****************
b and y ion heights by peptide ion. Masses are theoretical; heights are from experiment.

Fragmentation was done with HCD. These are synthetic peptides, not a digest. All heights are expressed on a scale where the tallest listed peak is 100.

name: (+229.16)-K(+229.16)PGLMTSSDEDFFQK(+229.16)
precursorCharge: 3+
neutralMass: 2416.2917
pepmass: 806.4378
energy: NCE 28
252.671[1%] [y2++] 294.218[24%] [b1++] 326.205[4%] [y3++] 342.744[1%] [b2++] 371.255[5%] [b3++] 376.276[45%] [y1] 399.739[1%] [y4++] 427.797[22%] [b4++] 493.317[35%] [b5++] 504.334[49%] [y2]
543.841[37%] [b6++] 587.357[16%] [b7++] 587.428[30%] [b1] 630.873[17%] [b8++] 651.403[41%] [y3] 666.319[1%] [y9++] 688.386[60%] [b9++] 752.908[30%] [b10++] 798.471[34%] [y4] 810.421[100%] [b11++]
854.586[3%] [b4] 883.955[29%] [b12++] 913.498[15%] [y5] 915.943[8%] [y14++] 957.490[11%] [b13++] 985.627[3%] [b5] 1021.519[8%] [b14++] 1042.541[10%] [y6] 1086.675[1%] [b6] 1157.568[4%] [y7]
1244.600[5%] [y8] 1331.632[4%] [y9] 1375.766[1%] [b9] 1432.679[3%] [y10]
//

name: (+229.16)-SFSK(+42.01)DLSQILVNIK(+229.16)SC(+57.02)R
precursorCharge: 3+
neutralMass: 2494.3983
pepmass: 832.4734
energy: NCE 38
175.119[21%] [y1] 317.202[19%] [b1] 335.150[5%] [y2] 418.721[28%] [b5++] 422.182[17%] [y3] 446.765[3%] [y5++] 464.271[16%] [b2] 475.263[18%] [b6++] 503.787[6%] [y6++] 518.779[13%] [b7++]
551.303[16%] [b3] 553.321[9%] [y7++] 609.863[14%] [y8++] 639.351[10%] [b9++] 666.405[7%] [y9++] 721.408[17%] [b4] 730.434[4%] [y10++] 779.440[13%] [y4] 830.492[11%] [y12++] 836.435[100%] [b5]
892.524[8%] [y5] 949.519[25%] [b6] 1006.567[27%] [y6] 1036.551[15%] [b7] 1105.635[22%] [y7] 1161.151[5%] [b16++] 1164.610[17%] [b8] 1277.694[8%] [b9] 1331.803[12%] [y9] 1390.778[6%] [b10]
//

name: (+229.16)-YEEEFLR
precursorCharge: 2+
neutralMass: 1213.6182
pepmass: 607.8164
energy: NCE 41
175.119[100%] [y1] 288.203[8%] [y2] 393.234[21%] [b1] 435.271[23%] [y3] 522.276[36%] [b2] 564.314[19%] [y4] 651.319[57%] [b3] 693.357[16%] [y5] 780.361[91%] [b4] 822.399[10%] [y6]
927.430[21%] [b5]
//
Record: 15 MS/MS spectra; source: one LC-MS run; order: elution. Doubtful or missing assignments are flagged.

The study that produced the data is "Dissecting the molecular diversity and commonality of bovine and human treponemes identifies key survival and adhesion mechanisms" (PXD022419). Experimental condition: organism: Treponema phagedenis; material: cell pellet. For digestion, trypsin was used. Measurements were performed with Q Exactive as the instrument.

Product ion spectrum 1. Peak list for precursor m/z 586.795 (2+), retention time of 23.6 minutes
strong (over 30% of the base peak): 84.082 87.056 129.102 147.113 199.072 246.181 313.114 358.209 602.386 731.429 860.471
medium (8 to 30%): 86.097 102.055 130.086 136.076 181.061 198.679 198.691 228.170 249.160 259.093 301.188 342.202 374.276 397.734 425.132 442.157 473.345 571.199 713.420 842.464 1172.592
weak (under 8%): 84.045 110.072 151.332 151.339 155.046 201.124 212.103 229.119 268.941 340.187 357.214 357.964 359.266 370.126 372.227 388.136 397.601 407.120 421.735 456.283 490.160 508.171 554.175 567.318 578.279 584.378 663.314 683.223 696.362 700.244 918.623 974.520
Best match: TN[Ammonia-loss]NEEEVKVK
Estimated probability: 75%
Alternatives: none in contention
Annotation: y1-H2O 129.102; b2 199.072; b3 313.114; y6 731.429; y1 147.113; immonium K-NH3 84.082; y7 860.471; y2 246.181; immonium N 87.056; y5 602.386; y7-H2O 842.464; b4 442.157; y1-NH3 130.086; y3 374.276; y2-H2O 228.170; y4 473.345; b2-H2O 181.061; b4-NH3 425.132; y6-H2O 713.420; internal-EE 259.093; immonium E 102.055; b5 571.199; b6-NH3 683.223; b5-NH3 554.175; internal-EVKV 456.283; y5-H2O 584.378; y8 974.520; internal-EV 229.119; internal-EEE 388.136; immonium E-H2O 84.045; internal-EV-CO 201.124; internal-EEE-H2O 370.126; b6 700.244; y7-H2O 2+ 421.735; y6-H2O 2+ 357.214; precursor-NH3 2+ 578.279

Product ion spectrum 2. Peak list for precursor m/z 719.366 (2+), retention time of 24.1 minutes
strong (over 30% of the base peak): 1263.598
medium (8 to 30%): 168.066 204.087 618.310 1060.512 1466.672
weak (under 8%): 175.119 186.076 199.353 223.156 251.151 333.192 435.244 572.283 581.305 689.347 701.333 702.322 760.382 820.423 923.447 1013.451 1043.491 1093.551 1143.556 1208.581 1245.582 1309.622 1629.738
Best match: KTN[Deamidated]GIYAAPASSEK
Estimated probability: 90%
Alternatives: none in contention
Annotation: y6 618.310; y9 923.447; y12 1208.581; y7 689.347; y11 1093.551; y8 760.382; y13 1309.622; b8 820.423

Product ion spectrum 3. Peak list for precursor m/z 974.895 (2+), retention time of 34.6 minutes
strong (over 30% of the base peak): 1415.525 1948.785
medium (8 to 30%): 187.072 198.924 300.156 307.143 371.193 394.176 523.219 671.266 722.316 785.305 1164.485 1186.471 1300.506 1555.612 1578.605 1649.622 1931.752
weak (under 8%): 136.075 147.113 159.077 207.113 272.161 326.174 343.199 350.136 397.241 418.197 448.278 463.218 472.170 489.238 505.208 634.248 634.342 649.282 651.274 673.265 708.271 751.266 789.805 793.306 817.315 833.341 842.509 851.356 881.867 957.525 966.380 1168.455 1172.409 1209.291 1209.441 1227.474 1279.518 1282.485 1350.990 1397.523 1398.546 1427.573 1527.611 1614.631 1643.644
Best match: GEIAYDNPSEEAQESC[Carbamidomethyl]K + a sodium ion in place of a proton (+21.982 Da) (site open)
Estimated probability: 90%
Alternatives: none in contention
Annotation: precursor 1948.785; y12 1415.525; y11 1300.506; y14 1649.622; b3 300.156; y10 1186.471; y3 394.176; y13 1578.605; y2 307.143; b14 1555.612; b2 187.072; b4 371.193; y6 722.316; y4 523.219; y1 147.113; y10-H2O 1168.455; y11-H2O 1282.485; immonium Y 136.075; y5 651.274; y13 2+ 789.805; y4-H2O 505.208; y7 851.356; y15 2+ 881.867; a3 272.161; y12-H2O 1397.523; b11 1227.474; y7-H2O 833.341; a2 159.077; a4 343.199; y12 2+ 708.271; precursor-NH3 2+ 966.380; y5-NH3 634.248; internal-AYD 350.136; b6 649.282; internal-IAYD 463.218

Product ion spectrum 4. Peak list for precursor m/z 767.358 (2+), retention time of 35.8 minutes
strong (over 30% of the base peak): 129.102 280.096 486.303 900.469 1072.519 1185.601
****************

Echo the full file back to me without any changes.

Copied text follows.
b and y ion heights by peptide ion. Masses are theoretical; heights are from experiment.

Fragmentation was done with HCD. These are synthetic peptides, not a digest. All heights are expressed on a scale where the tallest listed peak is 100.

name: (+229.16)-K(+229.16)PGLMTSSDEDFFQK(+229.16)
precursorCharge: 3+
neutralMass: 2416.2917
pepmass: 806.4378
energy: NCE 28
252.671[1%] [y2++] 294.218[24%] [b1++] 326.205[4%] [y3++] 342.744[1%] [b2++] 371.255[5%] [b3++] 376.276[45%] [y1] 399.739[1%] [y4++] 427.797[22%] [b4++] 493.317[35%] [b5++] 504.334[49%] [y2]
543.841[37%] [b6++] 587.357[16%] [b7++] 587.428[30%] [b1] 630.873[17%] [b8++] 651.403[41%] [y3] 666.319[1%] [y9++] 688.386[60%] [b9++] 752.908[30%] [b10++] 798.471[34%] [y4] 810.421[100%] [b11++]
854.586[3%] [b4] 883.955[29%] [b12++] 913.498[15%] [y5] 915.943[8%] [y14++] 957.490[11%] [b13++] 985.627[3%] [b5] 1021.519[8%] [b14++] 1042.541[10%] [y6] 1086.675[1%] [b6] 1157.568[4%] [y7]
1244.600[5%] [y8] 1331.632[4%] [y9] 1375.766[1%] [b9] 1432.679[3%] [y10]
//

name: (+229.16)-SFSK(+42.01)DLSQILVNIK(+229.16)SC(+57.02)R
precursorCharge: 3+
neutralMass: 2494.3983
pepmass: 832.4734
energy: NCE 38
175.119[21%] [y1] 317.202[19%] [b1] 335.150[5%] [y2] 418.721[28%] [b5++] 422.182[17%] [y3] 446.765[3%] [y5++] 464.271[16%] [b2] 475.263[18%] [b6++] 503.787[6%] [y6++] 518.779[13%] [b7++]
551.303[16%] [b3] 553.321[9%] [y7++] 609.863[14%] [y8++] 639.351[10%] [b9++] 666.405[7%] [y9++] 721.408[17%] [b4] 730.434[4%] [y10++] 779.440[13%] [y4] 830.492[11%] [y12++] 836.435[100%] [b5]
892.524[8%] [y5] 949.519[25%] [b6] 1006.567[27%] [y6] 1036.551[15%] [b7] 1105.635[22%] [y7] 1161.151[5%] [b16++] 1164.610[17%] [b8] 1277.694[8%] [b9] 1331.803[12%] [y9] 1390.778[6%] [b10]
//

name: (+229.16)-YEEEFLR
precursorCharge: 2+
neutralMass: 1213.6182
pepmass: 607.8164
energy: NCE 41
175.119[100%] [y1] 288.203[8%] [y2] 393.234[21%] [b1] 435.271[23%] [y3] 522.276[36%] [b2] 564.314[19%] [y4] 651.319[57%] [b3] 693.357[16%] [y5] 780.361[91%] [b4] 822.399[10%] [y6]
927.430[21%] [b5]
//
Record: 15 MS/MS spectra; source: one LC-MS run; order: elution. Doubtful or missing assignments are flagged.

The study that produced the data is "Dissecting the molecular diversity and commonality of bovine and human treponemes identifies key survival and adhesion mechanisms" (PXD022419). Experimental condition: organism: Treponema phagedenis; material: cell pellet. For digestion, trypsin was used. Measurements were performed with Q Exactive as the instrument.

Product ion spectrum 1. Peak list for precursor m/z 586.795 (2+), retention time of 23.6 minutes
strong (over 30% of the base peak): 84.082 87.056 129.102 147.113 199.072 246.181 313.114 358.209 602.386 731.429 860.471
medium (8 to 30%): 86.097 102.055 130.086 136.076 181.061 198.679 198.691 228.170 249.160 259.093 301.188 342.202 374.276 397.734 425.132 442.157 473.345 571.199 713.420 842.464 1172.592
weak (under 8%): 84.045 110.072 151.332 151.339 155.046 201.124 212.103 229.119 268.941 340.187 357.214 357.964 359.266 370.126 372.227 388.136 397.601 407.120 421.735 456.283 490.160 508.171 554.175 567.318 578.279 584.378 663.314 683.223 696.362 700.244 918.623 974.520
Best match: TN[Ammonia-loss]NEEEVKVK
Estimated probability: 75%
Alternatives: none in contention
Annotation: y1-H2O 129.102; b2 199.072; b3 313.114; y6 731.429; y1 147.113; immonium K-NH3 84.082; y7 860.471; y2 246.181; immonium N 87.056; y5 602.386; y7-H2O 842.464; b4 442.157; y1-NH3 130.086; y3 374.276; y2-H2O 228.170; y4 473.345; b2-H2O 181.061; b4-NH3 425.132; y6-H2O 713.420; internal-EE 259.093; immonium E 102.055; b5 571.199; b6-NH3 683.223; b5-NH3 554.175; internal-EVKV 456.283; y5-H2O 584.378; y8 974.520; internal-EV 229.119; internal-EEE 388.136; immonium E-H2O 84.045; internal-EV-CO 201.124; internal-EEE-H2O 370.126; b6 700.244; y7-H2O 2+ 421.735; y6-H2O 2+ 357.214; precursor-NH3 2+ 578.279

Product ion spectrum 2. Peak list for precursor m/z 719.366 (2+), retention time of 24.1 minutes
strong (over 30% of the base peak): 1263.598
medium (8 to 30%): 168.066 204.087 618.310 1060.512 1466.672
weak (under 8%): 175.119 186.076 199.353 223.156 251.151 333.192 435.244 572.283 581.305 689.347 701.333 702.322 760.382 820.423 923.447 1013.451 1043.491 1093.551 1143.556 1208.581 1245.582 1309.622 1629.738
Best match: KTN[Deamidated]GIYAAPASSEK
Estimated probability: 90%
Alternatives: none in contention
Annotation: y6 618.310; y9 923.447; y12 1208.581; y7 689.347; y11 1093.551; y8 760.382; y13 1309.622; b8 820.423

Product ion spectrum 3. Peak list for precursor m/z 974.895 (2+), retention time of 34.6 minutes
strong (over 30% of the base peak): 1415.525 1948.785
medium (8 to 30%): 187.072 198.924 300.156 307.143 371.193 394.176 523.219 671.266 722.316 785.305 1164.485 1186.471 1300.506 1555.612 1578.605 1649.622 1931.752
weak (under 8%): 136.075 147.113 159.077 207.113 272.161 326.174 343.199 350.136 397.241 418.197 448.278 463.218 472.170 489.238 505.208 634.248 634.342 649.282 651.274 673.265 708.271 751.266 789.805 793.306 817.315 833.341 842.509 851.356 881.867 957.525 966.380 1168.455 1172.409 1209.291 1209.441 1227.474 1279.518 1282.485 1350.990 1397.523 1398.546 1427.573 1527.611 1614.631 1643.644
Best match: GEIAYDNPSEEAQESC[Carbamidomethyl]K + a sodium ion in place of a proton (+21.982 Da) (site open)
Estimated probability: 90%
Alternatives: none in contention
Annotation: precursor 1948.785; y12 1415.525; y11 1300.506; y14 1649.622; b3 300.156; y10 1186.471; y3 394.176; y13 1578.605; y2 307.143; b14 1555.612; b2 187.072; b4 371.193; y6 722.316; y4 523.219; y1 147.113; y10-H2O 1168.455; y11-H2O 1282.485; immonium Y 136.075; y5 651.274; y13 2+ 789.805; y4-H2O 505.208; y7 851.356; y15 2+ 881.867; a3 272.161; y12-H2O 1397.523; b11 1227.474; y7-H2O 833.341; a2 159.077; a4 343.199; y12 2+ 708.271; precursor-NH3 2+ 966.380; y5-NH3 634.248; internal-AYD 350.136; b6 649.282; internal-IAYD 463.218

Product ion spectrum 4. Peak list for precursor m/z 767.358 (2+), retention time of 35.8 minutes
strong (over 30% of the base peak): 129.102 280.096 486.303 900.469 1072.519 1185.601